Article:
MICHAEL WHITE: Where’s our Winnie when we need him?
- Credit: Archant
On a week when more reminders of the past left us fearing for the future MICHAEL WHITE asks what would Winnie do?
Lord Carrington, last of the Tory toffs to grace the top end of a cabinet table, died the other day at 99.
So did Squadron Leader Geoffrey Wellum (96), a teenage Battle of Britain pilot, and the redoubtable Mary Ellis (101), who was described as a 'Spitfire pilot' but actually delivered military aircraft of every size and kind. Early in his long, eventful life, tank commander Carrington got an MC for holding a vital bridge into Germany in 1944. But they were all heroes in their different ways.
Hard to imagine now in softer, self-indulgent times, but it's not much of a stretch to say that the British people were stoical heroes too, though the Spirit of Dunkirk and the Blitz was harder to rekindle when the terrifying V1 and V2 rockets – V for Hitler's Vengeance – rained down on war-weary Londoners at 3,000mph as the war's end loomed four years later. We read less about that.
Does it matter to the turbulent Brexit debate that barely a week now passes without another warrior death being reported in reverential tones? I think it does, not least because, obviously but unintentionally, it feeds the Brexit narrative. Such stirring obituaries evoke warm, nostalgic feelings of Britain defying Hitler's war machine from the fortress cliffs of Dover. 'Very well then, alone,' as David Low's cartoon put it in the perilous summer of 1940.
You may also want to watch:
From Hitler and the Kaiser to Jean-Claude Juncker is not much of a jump if you've been fed a diet of cheap but popular war stories in the Daily Express for decades, pumped up recently by big budget films, the lacklustre CGI triumph that was Dunkirk and Gary Oldman's Darkest Hour on the London Underground. Churchill on the Tube, let alone consulting ordinary commuters about his plans? Sentimental tosh!
From Sir Winston Churchill to Sir Winston Johnson requires a bolder leap of the imagination, though it has obviously occurred to Churchill's biographer. Expect Boris to move against May in the autumn, over-excited Tory pundits predict. Don't bet on it. This week's Boris joke about burkas looking like letter boxes, though deployed to provide cover for an essentially liberal point, pushed the Great Resigner off the ladder and down a couple of snakes (again).
- 1 Nigel Farage loses nearly 50,000 followers after Twitter suspends QAnon accounts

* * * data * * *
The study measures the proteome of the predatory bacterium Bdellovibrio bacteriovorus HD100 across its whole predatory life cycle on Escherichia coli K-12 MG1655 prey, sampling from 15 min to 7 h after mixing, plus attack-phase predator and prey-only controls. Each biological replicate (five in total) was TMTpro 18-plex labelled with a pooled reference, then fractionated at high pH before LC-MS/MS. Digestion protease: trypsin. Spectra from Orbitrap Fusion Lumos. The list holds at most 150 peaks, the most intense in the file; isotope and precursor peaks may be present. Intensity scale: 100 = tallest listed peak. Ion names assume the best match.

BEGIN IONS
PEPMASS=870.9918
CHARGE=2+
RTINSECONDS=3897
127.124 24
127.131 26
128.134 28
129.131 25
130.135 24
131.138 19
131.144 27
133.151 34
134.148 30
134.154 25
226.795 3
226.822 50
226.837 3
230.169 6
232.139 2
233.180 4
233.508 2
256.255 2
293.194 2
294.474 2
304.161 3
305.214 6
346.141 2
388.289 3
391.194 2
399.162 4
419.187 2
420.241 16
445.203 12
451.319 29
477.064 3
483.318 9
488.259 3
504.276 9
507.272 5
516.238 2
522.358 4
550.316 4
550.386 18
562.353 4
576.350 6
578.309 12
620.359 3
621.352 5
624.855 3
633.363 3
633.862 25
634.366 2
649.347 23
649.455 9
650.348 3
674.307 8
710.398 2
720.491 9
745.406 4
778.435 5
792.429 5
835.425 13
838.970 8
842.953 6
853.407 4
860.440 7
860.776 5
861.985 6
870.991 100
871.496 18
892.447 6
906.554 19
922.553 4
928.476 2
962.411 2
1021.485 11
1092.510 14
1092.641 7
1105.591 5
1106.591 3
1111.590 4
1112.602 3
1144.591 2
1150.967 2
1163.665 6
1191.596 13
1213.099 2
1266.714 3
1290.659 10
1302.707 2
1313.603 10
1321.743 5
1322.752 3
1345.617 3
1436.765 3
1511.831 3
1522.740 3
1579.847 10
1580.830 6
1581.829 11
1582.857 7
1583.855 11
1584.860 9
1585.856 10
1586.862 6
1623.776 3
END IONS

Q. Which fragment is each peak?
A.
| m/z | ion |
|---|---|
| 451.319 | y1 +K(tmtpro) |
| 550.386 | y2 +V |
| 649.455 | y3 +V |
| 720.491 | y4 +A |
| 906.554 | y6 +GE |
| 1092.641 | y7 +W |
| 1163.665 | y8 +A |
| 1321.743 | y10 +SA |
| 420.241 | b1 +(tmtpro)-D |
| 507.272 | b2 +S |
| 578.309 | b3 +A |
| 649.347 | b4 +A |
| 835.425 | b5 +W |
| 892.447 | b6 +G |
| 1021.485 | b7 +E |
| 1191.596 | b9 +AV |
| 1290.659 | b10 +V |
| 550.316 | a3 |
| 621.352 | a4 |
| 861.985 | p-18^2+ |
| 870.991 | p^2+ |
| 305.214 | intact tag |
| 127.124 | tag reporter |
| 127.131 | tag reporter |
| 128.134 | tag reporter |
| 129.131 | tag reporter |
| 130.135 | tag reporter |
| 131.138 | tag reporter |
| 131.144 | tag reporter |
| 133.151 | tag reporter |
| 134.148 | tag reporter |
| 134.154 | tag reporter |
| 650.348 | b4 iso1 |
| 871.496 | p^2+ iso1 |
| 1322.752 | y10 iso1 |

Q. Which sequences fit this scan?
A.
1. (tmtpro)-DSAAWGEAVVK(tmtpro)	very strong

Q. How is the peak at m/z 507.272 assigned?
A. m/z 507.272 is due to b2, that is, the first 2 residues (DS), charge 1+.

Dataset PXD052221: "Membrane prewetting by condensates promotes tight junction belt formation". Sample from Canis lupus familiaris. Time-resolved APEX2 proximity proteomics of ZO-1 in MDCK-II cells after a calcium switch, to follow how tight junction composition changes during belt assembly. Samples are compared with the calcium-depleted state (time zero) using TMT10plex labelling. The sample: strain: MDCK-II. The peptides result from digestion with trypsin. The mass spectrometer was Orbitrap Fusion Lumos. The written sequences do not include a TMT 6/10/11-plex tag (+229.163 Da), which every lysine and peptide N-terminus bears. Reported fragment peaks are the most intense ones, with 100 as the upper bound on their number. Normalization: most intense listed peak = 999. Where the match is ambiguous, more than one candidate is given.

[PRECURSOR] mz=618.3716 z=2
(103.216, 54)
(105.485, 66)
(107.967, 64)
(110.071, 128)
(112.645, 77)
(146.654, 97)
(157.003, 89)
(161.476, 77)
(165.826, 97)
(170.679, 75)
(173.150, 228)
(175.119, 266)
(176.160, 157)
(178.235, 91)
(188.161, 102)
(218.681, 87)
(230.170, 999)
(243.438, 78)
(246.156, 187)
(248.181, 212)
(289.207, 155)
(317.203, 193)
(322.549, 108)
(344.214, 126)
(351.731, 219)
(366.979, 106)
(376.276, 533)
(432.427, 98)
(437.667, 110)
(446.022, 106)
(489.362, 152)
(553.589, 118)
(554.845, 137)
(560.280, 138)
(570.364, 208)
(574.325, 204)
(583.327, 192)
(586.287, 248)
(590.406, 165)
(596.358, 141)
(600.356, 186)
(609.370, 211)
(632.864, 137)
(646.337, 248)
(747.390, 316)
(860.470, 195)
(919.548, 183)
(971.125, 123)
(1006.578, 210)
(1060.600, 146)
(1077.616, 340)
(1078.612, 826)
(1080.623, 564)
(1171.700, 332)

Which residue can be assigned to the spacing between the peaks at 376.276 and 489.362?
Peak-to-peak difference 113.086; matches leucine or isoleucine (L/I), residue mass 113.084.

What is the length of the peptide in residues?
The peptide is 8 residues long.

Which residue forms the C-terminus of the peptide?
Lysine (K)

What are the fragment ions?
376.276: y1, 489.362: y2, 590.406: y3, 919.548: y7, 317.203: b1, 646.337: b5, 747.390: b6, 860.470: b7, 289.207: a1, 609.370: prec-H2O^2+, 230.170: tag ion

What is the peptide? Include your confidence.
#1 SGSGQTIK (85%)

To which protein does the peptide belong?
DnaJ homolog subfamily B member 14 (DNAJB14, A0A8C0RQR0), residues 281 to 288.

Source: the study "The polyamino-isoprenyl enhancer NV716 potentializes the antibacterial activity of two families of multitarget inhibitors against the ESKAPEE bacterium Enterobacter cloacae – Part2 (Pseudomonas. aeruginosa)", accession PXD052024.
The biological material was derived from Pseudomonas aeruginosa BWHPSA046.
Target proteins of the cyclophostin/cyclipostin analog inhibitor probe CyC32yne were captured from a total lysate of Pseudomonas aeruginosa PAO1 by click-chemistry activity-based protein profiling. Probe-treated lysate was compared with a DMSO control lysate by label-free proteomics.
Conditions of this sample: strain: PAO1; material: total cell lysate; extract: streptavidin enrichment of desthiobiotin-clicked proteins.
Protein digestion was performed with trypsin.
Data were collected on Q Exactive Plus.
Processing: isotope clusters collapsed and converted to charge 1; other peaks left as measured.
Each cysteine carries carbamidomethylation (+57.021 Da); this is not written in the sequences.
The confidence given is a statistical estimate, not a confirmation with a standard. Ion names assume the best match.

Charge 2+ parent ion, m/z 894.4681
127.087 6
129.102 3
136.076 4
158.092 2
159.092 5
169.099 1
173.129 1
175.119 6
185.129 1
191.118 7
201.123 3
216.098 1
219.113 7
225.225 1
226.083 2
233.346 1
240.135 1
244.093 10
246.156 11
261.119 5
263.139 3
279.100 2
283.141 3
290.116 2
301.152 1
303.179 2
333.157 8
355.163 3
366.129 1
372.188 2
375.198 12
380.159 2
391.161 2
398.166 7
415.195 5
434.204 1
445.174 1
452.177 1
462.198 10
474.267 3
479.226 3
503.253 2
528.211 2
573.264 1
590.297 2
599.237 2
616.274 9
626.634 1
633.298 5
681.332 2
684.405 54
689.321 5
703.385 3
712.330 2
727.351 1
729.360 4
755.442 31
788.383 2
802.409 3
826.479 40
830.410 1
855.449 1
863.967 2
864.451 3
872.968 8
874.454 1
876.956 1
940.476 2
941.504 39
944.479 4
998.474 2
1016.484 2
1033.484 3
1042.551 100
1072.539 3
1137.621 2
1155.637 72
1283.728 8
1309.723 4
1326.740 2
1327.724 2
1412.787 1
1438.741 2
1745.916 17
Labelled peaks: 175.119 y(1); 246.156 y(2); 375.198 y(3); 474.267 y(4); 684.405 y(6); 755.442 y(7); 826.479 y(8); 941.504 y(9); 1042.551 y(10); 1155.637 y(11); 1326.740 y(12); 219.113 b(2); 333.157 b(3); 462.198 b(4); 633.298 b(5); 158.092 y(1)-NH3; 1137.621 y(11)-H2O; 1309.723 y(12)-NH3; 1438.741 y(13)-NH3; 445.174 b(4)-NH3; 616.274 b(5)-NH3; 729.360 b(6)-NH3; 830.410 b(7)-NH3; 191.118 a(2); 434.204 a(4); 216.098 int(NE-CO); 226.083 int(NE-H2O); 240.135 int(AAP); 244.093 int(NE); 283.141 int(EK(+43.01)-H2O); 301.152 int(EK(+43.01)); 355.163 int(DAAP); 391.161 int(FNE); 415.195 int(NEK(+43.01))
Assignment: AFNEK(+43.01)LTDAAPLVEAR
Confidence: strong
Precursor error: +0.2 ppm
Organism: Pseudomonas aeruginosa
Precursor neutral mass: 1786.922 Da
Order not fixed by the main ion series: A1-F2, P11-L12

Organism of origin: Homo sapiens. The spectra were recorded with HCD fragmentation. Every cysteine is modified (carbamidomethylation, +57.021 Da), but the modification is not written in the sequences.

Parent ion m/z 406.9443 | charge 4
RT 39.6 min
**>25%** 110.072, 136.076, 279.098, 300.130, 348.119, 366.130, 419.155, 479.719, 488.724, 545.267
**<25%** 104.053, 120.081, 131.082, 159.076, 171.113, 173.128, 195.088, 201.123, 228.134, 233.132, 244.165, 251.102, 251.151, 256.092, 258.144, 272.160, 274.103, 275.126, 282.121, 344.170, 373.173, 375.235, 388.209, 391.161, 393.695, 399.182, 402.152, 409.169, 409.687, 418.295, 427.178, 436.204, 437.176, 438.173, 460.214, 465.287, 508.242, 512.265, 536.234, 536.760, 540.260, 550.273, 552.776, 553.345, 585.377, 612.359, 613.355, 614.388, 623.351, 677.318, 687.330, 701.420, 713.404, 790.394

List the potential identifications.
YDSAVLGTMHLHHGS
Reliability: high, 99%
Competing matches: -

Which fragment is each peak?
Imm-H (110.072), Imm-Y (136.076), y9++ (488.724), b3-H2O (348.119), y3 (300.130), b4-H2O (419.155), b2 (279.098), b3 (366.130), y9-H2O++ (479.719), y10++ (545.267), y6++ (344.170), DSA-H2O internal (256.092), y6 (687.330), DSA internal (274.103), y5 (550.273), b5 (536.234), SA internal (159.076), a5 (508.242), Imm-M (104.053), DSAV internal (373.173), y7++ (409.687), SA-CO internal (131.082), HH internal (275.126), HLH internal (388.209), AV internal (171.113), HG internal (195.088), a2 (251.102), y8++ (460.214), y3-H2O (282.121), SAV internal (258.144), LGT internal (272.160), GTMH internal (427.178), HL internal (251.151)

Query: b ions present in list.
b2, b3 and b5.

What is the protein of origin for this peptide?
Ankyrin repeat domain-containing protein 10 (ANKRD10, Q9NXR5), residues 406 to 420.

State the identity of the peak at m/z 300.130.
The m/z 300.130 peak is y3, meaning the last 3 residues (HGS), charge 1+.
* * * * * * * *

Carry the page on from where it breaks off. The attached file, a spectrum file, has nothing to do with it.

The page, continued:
- 2 Progressive alliance could see Labour win 351 seats at next election, new analysis reveals
- 3 What Auf Wiedersehen, Pet teaches us about Britain and Europe
- 4 Fifteen ways to fix Britain
- 5 Michel Barnier tells UK to be 'very careful' in Brexit diplomatic status row
- 6 An actor whose politics were a touchy subject
- 7 Tory minister admits UK rejected EU's music visa offer in order to 'take back control' of borders
- 8 Holyrood in talks with EU to extend Erasmus scheme to Scottish students
- 9 This chumocracy is costing our country
- 10 George Osborne hopes for Brexit dividend
Like the Spitfire, a graceful but misleadingly chivalric symbol of modern warfare, the legacy of what Studs Terkel called 'the good war' is both an inspiration and a curse. An inspiration because patriotic solidarity and 'Keep Calm and Carry On' courage towards shared danger is always admirable. A curse because such feelings can be hijacked and made to serve resurgent, zero-sum nationalism ('America First' anyone?), the toxic brew Britain fought against in 1914-18 and 1939-45.
That in turn risks plunging us back into the very maelstrom our parents and grandparents sacrificed so much to resist. Trade wars leading to beggar-my-neighbour economic depression and eventually to shooting wars between rising and declining global powers? That sounds familiar. Are we doomed to forget what our ancestors learned the hard way or to draw perverse conclusions from their achievements now that most of them are dead?
Yes, I know that Team Brexit will protest that I have it exactly wrong: the danger of resurgent nationalism arises directly from the EU's attempts to suppress national identity, they say. It is a reaction to a well-meaning (cries of 'No') attempt to prevent further European wars by replacing the democratic expression of popular parliamentary government with a bureaucratic and remote supra-national authority, cunningly based in little ol' Belgium which never invaded anyone.
Growing evidence during the twin crises over immigration and the euro suggest they have a point.
At a dinner years ago I listened to the saintly Chris Patten deplore Britain's lack of confidence in declining to join the euro. 'Surely, it's just the opposite,' I murmured to a Labour peer seated next to me who shared my doubts about the single currency. 'Correct,' he said. But confidence is not the same as recklessness. Cautious Churchill showed that. So did cautious Thatcher until near the end. Aware of the EU's failings, my peer pal and I both voted Remain in 2016 too. So would Thatcher have done, some intimates insist. After all, the single market was her achievement as much as anyone's.
'How is it that most of the EU27 have far right populist parties, but plucky ('Very well then, alone') Britain doesn't,' a Daily Mail pundit asked himself the other day? The obvious answer to that is two-fold. Britain does have extremist fringe parties too. No, not you UKIP, you're elderly and harmless in a paramilitary sense, a bit like Jake O'Mogg, the Dublin asset manager, or Nigel Farage. Neither of them would be handy in a pub brawl, despite the rough company they sometimes court.